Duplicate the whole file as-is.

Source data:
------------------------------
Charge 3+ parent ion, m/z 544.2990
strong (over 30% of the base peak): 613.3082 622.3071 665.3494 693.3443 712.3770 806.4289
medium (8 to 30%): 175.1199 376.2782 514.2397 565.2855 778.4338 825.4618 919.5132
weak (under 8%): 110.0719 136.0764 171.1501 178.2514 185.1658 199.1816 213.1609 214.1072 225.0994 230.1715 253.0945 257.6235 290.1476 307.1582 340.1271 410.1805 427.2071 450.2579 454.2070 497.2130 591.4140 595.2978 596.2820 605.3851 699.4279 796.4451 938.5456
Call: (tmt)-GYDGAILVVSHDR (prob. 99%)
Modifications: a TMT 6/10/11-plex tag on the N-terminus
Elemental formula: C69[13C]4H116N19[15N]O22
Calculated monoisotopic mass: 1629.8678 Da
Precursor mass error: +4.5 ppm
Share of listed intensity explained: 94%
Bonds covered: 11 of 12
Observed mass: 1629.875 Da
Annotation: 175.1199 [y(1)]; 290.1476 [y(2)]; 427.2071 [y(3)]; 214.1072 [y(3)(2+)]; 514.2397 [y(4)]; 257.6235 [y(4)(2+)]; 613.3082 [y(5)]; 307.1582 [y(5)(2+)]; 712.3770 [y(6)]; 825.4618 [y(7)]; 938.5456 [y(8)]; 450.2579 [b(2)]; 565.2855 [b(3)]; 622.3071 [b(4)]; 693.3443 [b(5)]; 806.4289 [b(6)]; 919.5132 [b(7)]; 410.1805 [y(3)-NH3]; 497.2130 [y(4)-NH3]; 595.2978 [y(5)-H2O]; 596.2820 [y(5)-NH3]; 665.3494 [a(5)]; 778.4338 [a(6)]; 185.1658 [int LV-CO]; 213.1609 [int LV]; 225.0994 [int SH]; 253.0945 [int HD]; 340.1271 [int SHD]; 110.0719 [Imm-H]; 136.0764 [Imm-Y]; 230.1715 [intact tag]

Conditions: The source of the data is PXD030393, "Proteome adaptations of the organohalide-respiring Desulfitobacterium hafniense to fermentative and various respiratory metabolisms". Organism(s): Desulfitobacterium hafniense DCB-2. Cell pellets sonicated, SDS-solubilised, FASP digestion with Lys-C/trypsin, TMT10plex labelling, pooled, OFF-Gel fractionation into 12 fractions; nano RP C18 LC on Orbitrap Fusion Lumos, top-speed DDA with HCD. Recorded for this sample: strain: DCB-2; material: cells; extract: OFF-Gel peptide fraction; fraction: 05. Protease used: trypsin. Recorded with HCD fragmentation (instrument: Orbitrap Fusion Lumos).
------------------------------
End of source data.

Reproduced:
Charge 3+ parent ion, m/z 544.2990
strong (over 30% of the base peak): 613.3082 622.3071 665.3494 693.3443 712.3770 806.4289
medium (8 to 30%): 175.1199 376.2782 514.2397 565.2855 778.4338 825.4618 919.5132
weak (under 8%): 110.0719 136.0764 171.1501 178.2514 185.1658 199.1816 213.1609 214.1072 225.0994 230.1715 253.0945 257.6235 290.1476 307.1582 340.1271 410.1805 427.2071 450.2579 454.2070 497.2130 591.4140 595.2978 596.2820 605.3851 699.4279 796.4451 938.5456
Call: (tmt)-GYDGAILVVSHDR (prob. 99%)
Modifications: a TMT 6/10/11-plex tag on the N-terminus
Elemental formula: C69[13C]4H116N19[15N]O22
Calculated monoisotopic mass: 1629.8678 Da
Precursor mass error: +4.5 ppm
Share of listed intensity explained: 94%
Bonds covered: 11 of 12
Observed mass: 1629.875 Da
Annotation: 175.1199 [y(1)]; 290.1476 [y(2)]; 427.2071 [y(3)]; 214.1072 [y(3)(2+)]; 514.2397 [y(4)]; 257.6235 [y(4)(2+)]; 613.3082 [y(5)]; 307.1582 [y(5)(2+)]; 712.3770 [y(6)]; 825.4618 [y(7)]; 938.5456 [y(8)]; 450.2579 [b(2)]; 565.2855 [b(3)]; 622.3071 [b(4)]; 693.3443 [b(5)]; 806.4289 [b(6)]; 919.5132 [b(7)]; 410.1805 [y(3)-NH3]; 497.2130 [y(4)-NH3]; 595.2978 [y(5)-H2O]; 596.2820 [y(5)-NH3]; 665.3494 [a(5)]; 778.4338 [a(6)]; 185.1658 [int LV-CO]; 213.1609 [int LV]; 225.0994 [int SH]; 253.0945 [int HD]; 340.1271 [int SHD]; 110.0719 [Imm-H]; 136.0764 [Imm-Y]; 230.1715 [intact tag]

Conditions: The source of the data is PXD030393, "Proteome adaptations of the organohalide-respiring Desulfitobacterium hafniense to fermentative and various respiratory metabolisms". Organism(s): Desulfitobacterium hafniense DCB-2. Cell pellets sonicated, SDS-solubilised, FASP digestion with Lys-C/trypsin, TMT10plex labelling, pooled, OFF-Gel fractionation into 12 fractions; nano RP C18 LC on Orbitrap Fusion Lumos, top-speed DDA with HCD. Recorded for this sample: strain: DCB-2; material: cells; extract: OFF-Gel peptide fraction; fraction: 05. Protease used: trypsin. Recorded with HCD fragmentation (instrument: Orbitrap Fusion Lumos).